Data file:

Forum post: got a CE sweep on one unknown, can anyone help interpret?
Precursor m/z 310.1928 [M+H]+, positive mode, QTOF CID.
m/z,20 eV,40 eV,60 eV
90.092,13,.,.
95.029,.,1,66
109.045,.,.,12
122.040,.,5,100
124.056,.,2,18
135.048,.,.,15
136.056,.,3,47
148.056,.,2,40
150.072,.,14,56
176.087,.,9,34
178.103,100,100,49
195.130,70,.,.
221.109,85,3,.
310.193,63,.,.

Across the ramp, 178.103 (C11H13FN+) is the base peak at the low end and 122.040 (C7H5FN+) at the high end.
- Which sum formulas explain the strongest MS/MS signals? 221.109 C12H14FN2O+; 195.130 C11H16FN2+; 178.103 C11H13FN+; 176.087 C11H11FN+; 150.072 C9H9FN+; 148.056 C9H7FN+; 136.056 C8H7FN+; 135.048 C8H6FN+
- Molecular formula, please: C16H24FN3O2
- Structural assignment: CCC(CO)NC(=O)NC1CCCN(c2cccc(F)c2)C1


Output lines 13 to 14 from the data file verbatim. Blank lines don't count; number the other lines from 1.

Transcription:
176.087,.,9,34
178.103,100,100,49